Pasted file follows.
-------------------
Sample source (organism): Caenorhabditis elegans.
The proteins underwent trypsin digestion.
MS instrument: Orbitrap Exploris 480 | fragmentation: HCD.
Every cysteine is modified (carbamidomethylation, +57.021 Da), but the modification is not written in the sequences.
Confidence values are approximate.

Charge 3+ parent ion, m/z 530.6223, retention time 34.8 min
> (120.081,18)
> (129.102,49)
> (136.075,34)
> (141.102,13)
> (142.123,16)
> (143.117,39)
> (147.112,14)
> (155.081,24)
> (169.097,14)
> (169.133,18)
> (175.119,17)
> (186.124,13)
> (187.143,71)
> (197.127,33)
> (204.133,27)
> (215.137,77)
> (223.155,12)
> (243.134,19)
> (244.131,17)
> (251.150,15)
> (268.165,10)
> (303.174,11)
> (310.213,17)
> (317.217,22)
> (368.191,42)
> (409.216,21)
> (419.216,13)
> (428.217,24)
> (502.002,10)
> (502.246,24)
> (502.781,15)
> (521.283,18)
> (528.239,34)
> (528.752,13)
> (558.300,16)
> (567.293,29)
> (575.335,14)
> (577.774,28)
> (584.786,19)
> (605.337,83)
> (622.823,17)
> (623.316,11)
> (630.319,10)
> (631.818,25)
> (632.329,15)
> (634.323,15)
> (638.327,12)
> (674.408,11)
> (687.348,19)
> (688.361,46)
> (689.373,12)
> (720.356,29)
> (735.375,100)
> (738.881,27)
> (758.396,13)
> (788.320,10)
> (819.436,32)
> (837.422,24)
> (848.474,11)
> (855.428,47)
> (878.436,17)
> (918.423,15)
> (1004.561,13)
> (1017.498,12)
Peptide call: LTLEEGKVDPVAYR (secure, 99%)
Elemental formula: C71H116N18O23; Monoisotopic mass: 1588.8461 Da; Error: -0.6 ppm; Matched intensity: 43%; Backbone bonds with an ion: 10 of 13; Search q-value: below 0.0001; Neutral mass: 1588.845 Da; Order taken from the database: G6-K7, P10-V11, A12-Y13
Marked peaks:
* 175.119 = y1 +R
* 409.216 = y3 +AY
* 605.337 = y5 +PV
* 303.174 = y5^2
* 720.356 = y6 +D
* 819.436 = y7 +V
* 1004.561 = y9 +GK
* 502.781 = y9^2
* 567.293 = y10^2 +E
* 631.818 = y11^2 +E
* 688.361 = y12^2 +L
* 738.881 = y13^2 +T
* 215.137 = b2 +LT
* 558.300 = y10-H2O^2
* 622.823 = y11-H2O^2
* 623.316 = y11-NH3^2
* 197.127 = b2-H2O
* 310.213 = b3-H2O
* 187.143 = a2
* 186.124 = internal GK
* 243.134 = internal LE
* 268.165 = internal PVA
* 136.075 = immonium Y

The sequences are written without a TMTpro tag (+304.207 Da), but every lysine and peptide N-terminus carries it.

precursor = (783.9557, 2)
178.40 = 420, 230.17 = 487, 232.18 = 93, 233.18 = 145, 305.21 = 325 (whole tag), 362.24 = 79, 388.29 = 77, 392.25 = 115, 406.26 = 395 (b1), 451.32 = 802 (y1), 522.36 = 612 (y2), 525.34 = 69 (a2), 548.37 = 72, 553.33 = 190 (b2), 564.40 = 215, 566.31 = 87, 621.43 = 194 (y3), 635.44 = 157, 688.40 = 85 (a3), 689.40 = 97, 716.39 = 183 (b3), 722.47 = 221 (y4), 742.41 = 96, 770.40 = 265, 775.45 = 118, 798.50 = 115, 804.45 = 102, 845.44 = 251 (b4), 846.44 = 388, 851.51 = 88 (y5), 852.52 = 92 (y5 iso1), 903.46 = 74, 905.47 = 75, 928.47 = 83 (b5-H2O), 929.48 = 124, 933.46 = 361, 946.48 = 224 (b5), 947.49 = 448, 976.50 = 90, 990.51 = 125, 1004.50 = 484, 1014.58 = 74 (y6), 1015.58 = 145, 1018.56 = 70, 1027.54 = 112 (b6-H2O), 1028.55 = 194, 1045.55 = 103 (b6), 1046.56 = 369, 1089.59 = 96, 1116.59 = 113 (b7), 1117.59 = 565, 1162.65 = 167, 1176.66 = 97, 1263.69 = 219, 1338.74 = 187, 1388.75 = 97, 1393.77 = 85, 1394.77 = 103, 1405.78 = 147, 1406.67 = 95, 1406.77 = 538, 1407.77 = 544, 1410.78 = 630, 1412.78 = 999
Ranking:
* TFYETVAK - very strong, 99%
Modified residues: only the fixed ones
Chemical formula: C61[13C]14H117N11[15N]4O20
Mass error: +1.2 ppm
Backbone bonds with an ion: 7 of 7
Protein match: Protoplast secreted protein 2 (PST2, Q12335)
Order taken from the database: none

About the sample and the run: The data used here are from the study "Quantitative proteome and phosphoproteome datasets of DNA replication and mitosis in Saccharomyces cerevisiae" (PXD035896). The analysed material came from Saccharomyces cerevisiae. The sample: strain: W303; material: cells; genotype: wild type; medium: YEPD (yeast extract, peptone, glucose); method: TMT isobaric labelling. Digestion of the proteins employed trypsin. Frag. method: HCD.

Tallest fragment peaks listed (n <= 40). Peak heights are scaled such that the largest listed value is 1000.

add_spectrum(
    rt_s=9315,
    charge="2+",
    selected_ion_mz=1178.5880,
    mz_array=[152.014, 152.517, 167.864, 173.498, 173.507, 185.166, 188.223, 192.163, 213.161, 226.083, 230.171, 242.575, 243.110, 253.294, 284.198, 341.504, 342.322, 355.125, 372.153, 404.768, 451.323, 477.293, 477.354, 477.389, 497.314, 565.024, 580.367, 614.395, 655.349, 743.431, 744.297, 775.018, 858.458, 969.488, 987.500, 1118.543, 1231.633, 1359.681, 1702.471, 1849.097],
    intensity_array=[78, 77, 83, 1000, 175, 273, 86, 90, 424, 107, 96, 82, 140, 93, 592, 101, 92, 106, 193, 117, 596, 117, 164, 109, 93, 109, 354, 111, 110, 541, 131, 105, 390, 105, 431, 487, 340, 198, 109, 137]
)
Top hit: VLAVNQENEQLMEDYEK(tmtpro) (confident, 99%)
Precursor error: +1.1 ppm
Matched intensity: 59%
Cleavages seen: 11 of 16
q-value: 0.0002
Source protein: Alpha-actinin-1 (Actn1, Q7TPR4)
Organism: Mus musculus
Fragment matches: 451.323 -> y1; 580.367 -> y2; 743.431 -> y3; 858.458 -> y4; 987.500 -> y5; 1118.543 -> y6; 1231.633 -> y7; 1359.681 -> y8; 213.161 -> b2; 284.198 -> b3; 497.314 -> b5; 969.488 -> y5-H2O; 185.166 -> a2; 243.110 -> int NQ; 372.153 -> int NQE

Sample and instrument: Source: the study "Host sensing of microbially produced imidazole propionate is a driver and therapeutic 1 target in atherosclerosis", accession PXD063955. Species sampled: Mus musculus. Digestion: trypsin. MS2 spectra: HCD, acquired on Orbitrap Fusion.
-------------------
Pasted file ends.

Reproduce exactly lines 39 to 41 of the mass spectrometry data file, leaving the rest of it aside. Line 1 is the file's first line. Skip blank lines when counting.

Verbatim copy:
> (528.239,34)
> (528.752,13)
> (558.300,16)